Former Liberian President Charles Taylor’s Conviction and 50-Year Sentence Upheld on Appeal

Entrance to the International Criminal Court in The Hague, where Charles Taylor's SCSL trial took place
Entrance to the International Criminal Court in The Hague, where Charles Taylor’s SCSL trial took place

Liberian ex-president Charles Taylor’s appeal against his conviction for war crimes and crimes against humanity has been rejected. Last Thursday, the Special Court for Sierra Leon (SCSL), an independent tribunal established jointly by Sierra Leon and the United Nations, unanimously upheld Taylor’s convictions and 50-year sentence. [SCSL] The UN Security Council released a statement calling the decision “an important step in bringing to justice those individuals who bear the greatest responsibility.” [UN Security Council]

Taylor’s lawyers appealed on the grounds that legal errors occurred in the original trial. [BBC] The court rejected their argument.  Taylor has no further recourse to challenge the decision and will serve his sentence in a foreign prison. Britain has agreed to house Taylor for the duration of his sentence, but Sweden, Finland, and Rwanda are also potential destinations for the former head of state. [Reuters]

In April 2012, the Special Court for Sierra Leon convicted Taylor of 11 counts of war crimes and crimes against humanity including rape, murder, terrorism, and the use of child soldiers, committed by Sierra Leonean rebel fighters – aided and abetted by Taylor – during the civil conflicts in Sierra Leone between 1996 and 2002. [BBC] A month later, the court sentenced him to 50 years.  The Appeals Chamber found theis sentence to be “fair and reasonable in light of the circumstances.” [SCSL] Charles Taylor is the first head of state convicted of war crimes by an international tribunal since Karl Dönitz’s conviction at the Nuremberg Trials following World War II. [1] [Reuters]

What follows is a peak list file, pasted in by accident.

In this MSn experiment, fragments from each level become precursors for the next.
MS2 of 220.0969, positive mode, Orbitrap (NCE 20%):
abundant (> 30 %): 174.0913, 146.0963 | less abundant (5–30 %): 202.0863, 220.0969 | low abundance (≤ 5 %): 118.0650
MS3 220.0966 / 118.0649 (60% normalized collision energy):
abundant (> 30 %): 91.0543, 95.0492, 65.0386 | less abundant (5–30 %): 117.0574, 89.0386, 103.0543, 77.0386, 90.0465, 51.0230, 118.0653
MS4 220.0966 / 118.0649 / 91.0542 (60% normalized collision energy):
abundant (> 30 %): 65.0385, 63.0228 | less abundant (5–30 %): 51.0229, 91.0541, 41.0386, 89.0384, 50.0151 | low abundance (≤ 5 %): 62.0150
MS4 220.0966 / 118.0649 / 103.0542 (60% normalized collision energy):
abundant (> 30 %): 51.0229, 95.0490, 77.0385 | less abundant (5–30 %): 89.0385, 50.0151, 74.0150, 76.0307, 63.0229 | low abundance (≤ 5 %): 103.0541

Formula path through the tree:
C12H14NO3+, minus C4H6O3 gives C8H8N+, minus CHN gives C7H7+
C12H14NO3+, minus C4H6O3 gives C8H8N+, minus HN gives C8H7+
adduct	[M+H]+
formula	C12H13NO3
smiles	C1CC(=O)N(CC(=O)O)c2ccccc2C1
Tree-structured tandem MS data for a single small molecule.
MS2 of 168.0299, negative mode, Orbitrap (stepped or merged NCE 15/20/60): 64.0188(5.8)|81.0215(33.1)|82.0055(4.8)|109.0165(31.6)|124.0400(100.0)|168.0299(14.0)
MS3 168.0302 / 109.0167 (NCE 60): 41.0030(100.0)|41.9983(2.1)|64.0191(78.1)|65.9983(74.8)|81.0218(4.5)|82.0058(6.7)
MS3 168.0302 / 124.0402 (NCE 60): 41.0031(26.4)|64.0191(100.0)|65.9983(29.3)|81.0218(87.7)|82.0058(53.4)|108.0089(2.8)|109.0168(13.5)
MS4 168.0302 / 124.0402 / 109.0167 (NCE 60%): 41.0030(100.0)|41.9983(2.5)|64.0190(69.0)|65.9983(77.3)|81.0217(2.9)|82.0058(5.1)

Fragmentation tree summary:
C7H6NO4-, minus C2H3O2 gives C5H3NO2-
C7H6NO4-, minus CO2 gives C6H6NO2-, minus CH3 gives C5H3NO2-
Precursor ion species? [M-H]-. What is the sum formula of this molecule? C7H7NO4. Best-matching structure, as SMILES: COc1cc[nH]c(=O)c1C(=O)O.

Taylor was convicted for his actions during the violent civil war in Sierra Leone in the 1990s.  The Court found that he supported the Revolutionary United Front (RUF) rebels despite awareness of the atrocities that they committed against the civilian population. While he did not command the forces, he shares in the criminal responsibility for the heinous acts the RUF committed with his assistance. [BBC]  According to prosecutors, Taylor used blood diamonds from the conflict zone to finance activities including the purchase of weapons and ammunition. [Reuters; NY Times]

Taylor was the final individual to come before the SCSL, which was created solely to hear cases involving war crimes committed from 1996 to 2002 in Sierra Leone. [NY Times] The SCSL Prosecutor indicted thirteen people, including Sierra Leonean rebel commanders, and the trials of former leaders of the Armed Forces Revolutionary Council, Civil Defence Forces and Revolutionary United Front have been completed. [SCSL]  With the completion of Taylor’s appellate proceeding, the SCSL will shut down and will be replaced by the Residual Special Court (RSC). The RSC will support witnesses and ensure that they are not harassed or threatened. [UN]


[1] Other heads of state have been prosecuted or convicted internationally for crimes against humanity and genocide, or have been convicted of war crimes in domestic proceedings. For example, former Serbian President, Slobodan Milošević was being prosecuted for war crimes and other charges by the International Criminal Tribunal for the Former Yugoslavia (ICTY) when he died in 2006, and Milan Babić, first President of the breakaway Republic of Serbian Krajina, admitted his guilt for war crimes and was sentenced by the ICTY.